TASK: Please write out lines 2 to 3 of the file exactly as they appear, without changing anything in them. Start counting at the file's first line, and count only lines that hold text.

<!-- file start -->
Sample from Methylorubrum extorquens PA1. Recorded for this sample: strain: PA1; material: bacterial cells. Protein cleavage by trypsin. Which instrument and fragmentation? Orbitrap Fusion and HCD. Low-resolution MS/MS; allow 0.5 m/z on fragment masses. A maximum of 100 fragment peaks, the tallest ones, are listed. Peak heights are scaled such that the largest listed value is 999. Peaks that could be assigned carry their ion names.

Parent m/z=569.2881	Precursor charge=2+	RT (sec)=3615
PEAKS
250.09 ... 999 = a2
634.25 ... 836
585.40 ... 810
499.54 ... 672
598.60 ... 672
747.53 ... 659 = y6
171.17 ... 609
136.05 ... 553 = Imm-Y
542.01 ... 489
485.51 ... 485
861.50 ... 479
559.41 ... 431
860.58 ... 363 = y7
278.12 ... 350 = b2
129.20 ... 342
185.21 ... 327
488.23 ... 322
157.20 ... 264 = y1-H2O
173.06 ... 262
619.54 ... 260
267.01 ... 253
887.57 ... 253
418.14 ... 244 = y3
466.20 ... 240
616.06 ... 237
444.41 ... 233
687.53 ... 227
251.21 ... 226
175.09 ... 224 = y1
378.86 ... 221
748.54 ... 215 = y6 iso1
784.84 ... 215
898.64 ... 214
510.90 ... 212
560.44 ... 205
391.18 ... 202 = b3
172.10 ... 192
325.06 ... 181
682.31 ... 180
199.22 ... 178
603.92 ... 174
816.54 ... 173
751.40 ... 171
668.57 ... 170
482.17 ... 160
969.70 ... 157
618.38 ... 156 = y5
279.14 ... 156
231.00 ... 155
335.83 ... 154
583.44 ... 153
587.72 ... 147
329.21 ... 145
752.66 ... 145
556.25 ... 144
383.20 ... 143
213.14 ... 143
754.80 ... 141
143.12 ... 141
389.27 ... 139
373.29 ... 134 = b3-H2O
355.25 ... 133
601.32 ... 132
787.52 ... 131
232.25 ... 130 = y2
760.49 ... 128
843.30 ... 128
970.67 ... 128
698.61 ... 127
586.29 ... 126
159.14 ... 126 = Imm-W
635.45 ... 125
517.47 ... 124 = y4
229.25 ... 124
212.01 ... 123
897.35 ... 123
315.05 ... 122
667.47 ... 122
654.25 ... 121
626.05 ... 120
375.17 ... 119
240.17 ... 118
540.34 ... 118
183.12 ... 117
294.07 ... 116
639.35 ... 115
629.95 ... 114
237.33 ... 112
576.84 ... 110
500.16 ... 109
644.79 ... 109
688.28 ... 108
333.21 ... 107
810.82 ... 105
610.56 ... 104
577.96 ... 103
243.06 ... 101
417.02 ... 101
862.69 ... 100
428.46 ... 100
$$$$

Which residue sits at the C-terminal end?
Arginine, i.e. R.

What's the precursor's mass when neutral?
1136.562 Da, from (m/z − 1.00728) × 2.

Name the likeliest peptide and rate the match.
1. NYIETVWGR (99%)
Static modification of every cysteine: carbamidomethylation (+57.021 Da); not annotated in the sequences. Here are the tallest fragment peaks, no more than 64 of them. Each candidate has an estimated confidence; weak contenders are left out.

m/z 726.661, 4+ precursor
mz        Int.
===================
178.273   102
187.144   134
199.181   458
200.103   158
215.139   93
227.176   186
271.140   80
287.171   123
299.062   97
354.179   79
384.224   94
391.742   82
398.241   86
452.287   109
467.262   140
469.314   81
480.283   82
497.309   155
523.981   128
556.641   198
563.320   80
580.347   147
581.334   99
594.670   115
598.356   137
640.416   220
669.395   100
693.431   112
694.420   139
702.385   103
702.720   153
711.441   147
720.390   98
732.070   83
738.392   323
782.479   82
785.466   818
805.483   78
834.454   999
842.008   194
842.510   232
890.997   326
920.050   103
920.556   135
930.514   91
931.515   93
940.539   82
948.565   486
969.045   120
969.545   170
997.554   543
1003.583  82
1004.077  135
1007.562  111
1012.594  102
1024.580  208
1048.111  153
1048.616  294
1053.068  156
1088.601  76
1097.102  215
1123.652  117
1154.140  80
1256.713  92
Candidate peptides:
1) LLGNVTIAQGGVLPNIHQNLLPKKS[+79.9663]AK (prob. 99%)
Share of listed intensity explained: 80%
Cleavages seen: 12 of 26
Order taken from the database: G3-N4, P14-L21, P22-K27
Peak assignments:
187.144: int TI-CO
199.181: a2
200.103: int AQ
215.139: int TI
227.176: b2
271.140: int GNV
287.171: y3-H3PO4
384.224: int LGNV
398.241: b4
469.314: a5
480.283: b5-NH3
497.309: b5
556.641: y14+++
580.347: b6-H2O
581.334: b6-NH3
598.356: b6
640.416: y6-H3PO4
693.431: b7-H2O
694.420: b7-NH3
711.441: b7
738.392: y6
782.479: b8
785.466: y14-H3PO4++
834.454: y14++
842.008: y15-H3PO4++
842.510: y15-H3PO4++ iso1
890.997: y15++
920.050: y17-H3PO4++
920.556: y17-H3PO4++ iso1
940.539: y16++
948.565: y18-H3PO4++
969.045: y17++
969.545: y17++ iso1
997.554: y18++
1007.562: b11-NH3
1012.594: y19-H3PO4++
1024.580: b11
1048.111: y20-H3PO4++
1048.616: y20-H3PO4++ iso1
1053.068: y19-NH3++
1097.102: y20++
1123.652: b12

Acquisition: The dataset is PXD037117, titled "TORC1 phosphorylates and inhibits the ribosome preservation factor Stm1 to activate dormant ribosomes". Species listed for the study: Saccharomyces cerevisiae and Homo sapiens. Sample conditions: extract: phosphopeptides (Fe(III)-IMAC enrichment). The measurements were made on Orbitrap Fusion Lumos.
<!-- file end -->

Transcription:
Parent m/z=569.2881	Precursor charge=2+	RT (sec)=3615
PEAKS